World of Warcraft was first announced by Blizzard at the ECTS trade show in September 2001.[43] Released in 2004, development of the game took roughly 4–5 years, including extensive testing. The 3D graphics in World of Warcraft use elements of the proprietary graphics engine originally used in Warcraft III.[43] The game was designed to be an open environment where players are allowed to do what they please.[44] Quests are optional and were designed to help guide players, allow character development, and to spread characters across different zones to try to avoid what developers called player collision.[45] The game interface allows players to customize appearance and controls, and to install add-ons and other modifications.[46]
In late 2007, a series of television commercials for the game began airing featuring pop culture celebrities such as Mr. T, William Shatner, and Verne Troyer discussing the virtues of the character classes they play in the game.[153] A Spanish commercial featuring Guillermo Toledo, and a French commercial featuring Jean-Claude Van Damme, were also televised.[154] Two more were shown in November 2008, featuring Ozzy Osbourne and Steve Van Zandt.[155] Another commercial in the series, which began airing in November 2011, featured Chuck Norris and played on the Internet phenomenon of "Chuck Norris facts".[156]

The Corrupted Blood plague incident was one of the first events to affect entire servers. Patch 1.7 saw the opening of Zul'Gurub, the game's first 20-player raid dungeon where players faced off against a tribe of trolls. Upon engaging the final boss, players were stricken by a debuff called "Corrupted Blood" which would periodically sap their life. The disease was passed on to other players simply by being near infected players. Originally this malady was confined within the Zul'Gurub instance, but it made its way into the outside world by way of hunter pets or warlock minions that contracted the disease.

As characters become more developed, they gain various talents and skills, requiring the player to further define the abilities of that character.[15] Characters can choose two primary professions that can focus on producing items, such as tailoring, blacksmithing or jewelcrafting or on gathering from resource nodes, such as skinning or mining. Characters can learn all four secondary skills: archeology, cooking, fishing and first aid.[16][17] Characters may form and join guilds, allowing characters within the guild access to the guild's chat channel, the guild name and optionally allowing other features, including a guild tabard, guild bank, guild repairs, and dues.[18]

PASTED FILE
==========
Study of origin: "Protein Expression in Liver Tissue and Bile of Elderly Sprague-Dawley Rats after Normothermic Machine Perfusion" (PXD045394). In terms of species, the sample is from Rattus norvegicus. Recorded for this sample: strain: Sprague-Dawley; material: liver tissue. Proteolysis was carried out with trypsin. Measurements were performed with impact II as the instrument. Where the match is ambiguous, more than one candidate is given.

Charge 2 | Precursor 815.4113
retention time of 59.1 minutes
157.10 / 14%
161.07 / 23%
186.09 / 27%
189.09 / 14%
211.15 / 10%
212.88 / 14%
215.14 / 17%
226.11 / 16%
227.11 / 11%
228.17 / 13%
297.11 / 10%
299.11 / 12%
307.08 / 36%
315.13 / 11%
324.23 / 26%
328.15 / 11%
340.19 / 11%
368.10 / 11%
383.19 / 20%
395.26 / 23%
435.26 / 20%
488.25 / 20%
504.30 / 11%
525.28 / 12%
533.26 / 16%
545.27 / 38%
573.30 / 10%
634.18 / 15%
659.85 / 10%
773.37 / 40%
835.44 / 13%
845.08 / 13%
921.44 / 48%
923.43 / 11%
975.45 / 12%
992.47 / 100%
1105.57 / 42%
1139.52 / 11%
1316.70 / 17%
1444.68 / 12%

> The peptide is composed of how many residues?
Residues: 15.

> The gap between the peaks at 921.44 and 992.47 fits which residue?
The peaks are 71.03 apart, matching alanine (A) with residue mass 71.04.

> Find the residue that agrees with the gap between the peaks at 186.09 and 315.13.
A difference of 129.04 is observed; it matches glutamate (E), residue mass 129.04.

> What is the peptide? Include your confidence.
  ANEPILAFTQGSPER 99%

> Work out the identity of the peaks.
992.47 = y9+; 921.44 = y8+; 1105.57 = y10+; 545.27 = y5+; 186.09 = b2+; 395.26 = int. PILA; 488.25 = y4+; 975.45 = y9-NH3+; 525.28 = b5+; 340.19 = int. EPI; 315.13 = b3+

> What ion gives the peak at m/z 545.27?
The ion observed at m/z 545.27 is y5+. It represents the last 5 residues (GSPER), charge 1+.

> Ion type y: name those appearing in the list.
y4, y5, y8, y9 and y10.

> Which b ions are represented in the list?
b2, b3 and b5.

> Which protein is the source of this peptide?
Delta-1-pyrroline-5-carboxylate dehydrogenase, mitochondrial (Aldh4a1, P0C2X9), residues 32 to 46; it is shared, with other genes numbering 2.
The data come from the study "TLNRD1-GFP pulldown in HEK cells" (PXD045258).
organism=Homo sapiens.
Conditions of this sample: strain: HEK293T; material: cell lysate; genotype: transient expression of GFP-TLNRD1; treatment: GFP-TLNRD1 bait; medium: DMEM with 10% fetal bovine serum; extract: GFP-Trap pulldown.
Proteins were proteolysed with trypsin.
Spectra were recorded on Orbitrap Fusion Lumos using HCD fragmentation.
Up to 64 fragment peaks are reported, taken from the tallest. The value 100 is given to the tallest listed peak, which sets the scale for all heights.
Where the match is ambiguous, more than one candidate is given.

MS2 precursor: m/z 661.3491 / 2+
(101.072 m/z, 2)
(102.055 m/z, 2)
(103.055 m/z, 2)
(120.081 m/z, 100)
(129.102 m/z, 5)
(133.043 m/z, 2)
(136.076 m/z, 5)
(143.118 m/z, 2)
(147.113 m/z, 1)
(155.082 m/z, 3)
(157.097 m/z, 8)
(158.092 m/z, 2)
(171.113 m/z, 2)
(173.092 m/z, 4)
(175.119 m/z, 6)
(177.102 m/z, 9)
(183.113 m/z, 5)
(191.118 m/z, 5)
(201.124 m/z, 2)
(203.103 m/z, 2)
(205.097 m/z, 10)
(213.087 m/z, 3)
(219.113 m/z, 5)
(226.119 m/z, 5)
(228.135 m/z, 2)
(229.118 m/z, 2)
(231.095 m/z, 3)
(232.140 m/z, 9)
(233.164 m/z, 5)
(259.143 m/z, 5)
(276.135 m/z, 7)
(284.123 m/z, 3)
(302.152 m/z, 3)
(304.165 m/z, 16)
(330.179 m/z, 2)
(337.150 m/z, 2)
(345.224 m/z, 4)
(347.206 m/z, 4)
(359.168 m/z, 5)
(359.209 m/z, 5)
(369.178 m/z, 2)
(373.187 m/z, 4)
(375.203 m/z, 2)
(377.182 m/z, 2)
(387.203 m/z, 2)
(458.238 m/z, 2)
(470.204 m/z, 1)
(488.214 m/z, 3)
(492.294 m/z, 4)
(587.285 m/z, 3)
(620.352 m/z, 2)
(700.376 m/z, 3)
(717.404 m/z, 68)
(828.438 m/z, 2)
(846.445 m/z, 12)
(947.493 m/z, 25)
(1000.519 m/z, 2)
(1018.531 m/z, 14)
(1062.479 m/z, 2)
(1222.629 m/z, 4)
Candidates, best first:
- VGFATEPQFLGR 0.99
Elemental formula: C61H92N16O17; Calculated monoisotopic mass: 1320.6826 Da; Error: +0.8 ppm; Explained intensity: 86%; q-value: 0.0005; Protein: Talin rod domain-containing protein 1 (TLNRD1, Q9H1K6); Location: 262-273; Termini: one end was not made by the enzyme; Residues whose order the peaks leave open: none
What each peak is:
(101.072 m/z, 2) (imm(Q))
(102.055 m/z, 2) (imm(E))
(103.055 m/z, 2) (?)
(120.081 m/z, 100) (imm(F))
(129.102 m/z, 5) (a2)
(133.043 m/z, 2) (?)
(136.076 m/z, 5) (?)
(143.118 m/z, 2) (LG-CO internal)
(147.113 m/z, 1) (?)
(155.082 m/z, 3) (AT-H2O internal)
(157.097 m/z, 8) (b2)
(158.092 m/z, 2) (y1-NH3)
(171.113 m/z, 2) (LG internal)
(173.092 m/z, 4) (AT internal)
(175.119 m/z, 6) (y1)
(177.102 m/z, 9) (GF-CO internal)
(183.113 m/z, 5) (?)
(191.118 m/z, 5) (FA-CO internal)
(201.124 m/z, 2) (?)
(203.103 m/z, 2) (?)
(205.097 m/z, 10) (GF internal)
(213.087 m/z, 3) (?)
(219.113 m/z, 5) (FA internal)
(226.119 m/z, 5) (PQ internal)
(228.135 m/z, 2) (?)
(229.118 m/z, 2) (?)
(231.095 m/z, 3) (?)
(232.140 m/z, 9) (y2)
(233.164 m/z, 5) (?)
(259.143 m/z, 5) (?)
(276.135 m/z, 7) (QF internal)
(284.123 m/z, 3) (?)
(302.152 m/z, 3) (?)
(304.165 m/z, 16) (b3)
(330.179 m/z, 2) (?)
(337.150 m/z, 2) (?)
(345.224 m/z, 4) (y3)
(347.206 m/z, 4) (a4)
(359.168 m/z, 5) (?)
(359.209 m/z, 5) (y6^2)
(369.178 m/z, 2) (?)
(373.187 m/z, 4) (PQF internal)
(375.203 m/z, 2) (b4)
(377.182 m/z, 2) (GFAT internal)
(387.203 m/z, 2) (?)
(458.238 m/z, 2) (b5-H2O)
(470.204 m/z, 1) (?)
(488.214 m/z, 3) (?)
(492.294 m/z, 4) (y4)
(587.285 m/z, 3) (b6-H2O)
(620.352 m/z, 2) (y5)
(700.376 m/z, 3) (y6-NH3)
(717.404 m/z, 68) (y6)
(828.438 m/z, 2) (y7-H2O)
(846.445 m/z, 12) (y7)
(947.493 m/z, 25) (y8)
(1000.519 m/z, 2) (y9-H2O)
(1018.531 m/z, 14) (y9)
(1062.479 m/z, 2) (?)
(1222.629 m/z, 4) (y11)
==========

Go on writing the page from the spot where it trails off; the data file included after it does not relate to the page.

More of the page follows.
World of Warcraft es una marca comercial de Blizzard basada en el universo de Warcraft, que, a diferencia de éste, deja a un lado la estrategia de campañas bélicas y explora las posibilidades del rol y la configuración personalizada de personajes ficticios. Este juego es online y multijugadores, por lo que el usuario explora este mundo, pero en otro formato de juego junto a los demás jugadores.
Patch 1.9.3 added native support for Intel-powered Macs, making World of Warcraft a universal application. As a result of this, the minimum supported Mac OS X version has been changed to 10.3.9; World of Warcraft version 1.9.3 and later will not launch on older versions of Mac OS X.[61] PowerPC architecture Macs are no longer supported since version 4.0.1.[62]
In May 2007, Blizzard filed a complaint against in Game Dollar LLC (trading as peons4hire) in U.S. federal court. In February 2008, the parties filed a consent decree in which in Game Dollar agreed to refrain from using any World of Warcraft chat or communication to advertise any business or sell any services relating to World of Warcraft.[140] In June 2007, World of Warcraft player Antonio Hernandez filed a class action lawsuit against IGE for interfering with the intended use of the game.[141]
The Warden's existence was acknowledged in March 2008, during the opening legal proceedings against MDY Industries.[125] The lawsuit was filed in federal court in Arizona, and also listed Michael Donnelly as a defendant. Donnelly was included in the suit as the creator of MMO Glider, software that can automatically play many tasks in the game. Blizzard claimed the software is an infringement of its copyright and software license agreement, stating that "Glider use severely harms the WoW gaming experience for other players by altering the balance of play, disrupting the social and immersive aspects of the game, and undermining the in-game economy." Donnelly claims to have sold 100,000 copies of the $25 software.[126]
En World of Warcraft un jugador tiene acceso a doce tipos de clases (según la expansión Legion) restringida según la raza que se seleccione.17​ Además de la diferencia existente entre cada clase, estas pueden elegir una rama de talentos entre un total de tres (o cuatro si se selecciona druida como clase), aumentando la diferencia entre estas.18​19​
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